1-7 June 2009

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Baby vertebrates--from primates to puppies and geese to geckos--often look quite different from adults, if only because they have different body proportions. In humans, for example, the ratio of head height to body height is about 1:6, while in neonates the ratio is 1:4; this gives the baby human--or that just-hatched lizard--a big-headed look that may evoke an instinctive paternal response. (In other words, adults think baby animals are "cute.") Baby birds are also quite different in appearance from their parents, whether it be precocial (ready-to-swim) Wood Ducklings (left) that hatch covered with soft, fluffy down or altricial Eastern Bluebirds coming out of the egg helpless and completely naked. We don't catch many precocial waterfowl at Hilton Pond Center, but in the past week or two we did net and band some recently fledged songbirds--several of which appear so different from their parents they can be difficult to identify. In any case, all these fledglings definitely "look their age."

All text & photos © Hilton Pond Center

While still in the nest, baby birds typically have very brightly colored bill and throat linings. As a chick opens its mouth to vocalize or beg, the parent bird sees a flash of orange, red, or yellow--a "target zone" that shows where to stuff the next juicy grub or worm. In many altricial species--as in the Eastern Tufted Titmouse above--fledglings temporarily retain colored target zones that change to gray or white or even black as the youngster matures. (Note also the backward-facing barbs in the rear of the titmouse's throat, an adaptation that apparently keeps live insects from crawling back out.)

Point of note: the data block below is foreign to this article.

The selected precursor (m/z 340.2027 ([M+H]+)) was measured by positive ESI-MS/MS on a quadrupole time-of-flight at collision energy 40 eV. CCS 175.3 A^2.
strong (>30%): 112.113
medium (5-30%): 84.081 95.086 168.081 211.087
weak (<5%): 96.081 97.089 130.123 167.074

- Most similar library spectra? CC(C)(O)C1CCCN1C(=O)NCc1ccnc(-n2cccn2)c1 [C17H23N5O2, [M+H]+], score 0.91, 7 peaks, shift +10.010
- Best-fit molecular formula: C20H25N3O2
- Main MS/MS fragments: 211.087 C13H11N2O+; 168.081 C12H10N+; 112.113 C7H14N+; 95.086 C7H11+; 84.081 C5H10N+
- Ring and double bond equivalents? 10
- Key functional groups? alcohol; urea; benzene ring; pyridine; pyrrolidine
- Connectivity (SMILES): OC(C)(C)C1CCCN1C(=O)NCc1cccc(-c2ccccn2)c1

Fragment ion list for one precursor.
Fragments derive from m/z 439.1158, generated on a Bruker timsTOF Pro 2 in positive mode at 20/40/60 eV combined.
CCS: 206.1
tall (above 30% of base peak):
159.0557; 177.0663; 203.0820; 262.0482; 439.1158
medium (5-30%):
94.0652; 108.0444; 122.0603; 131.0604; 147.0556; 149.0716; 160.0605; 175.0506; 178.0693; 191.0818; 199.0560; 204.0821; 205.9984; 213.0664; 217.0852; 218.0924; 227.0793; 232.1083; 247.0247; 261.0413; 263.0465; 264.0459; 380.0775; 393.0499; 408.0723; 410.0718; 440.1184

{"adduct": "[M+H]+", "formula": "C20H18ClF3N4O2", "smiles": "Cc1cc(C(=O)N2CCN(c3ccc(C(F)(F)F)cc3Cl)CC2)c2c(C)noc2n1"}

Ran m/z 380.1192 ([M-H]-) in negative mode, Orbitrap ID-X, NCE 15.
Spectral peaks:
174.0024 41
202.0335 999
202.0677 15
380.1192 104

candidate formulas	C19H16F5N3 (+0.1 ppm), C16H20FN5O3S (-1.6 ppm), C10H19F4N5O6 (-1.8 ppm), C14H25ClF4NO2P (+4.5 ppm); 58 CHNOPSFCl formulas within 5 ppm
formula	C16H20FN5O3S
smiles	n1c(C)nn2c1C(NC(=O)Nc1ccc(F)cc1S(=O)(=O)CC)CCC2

All text & photos © Hilton Pond Center

The bright color of a nestling's mouth lining typically extends to the edge of the bill and to the juncture of the upper and lower mandibles--an area known as the "gape." In young birds the gape is very soft and noticeable but in a fledgling it begins to harden somewhat, become less prominent, and--like the bill itself--darken with age. (In some bird species--Purple Finches, for example--the adult retains a yellow gape, albeit smaller and less obvious.)

Some birds exhibit remarkable change in bill color, as in Northern Cardinals. Fledglings such as the unsexed cardinal above have very dark bills that eventually become bright orange as the youngster begins to forage on seeds and berries containing carotene it lays down in the bill sheath. Curiously, adult cardinals (male, left) quit processing yellow-orange pigment during the non-breeding season, so bill color in winter birds gradually fades until it resembles that of juveniles. The same thing happens in American Goldfinches.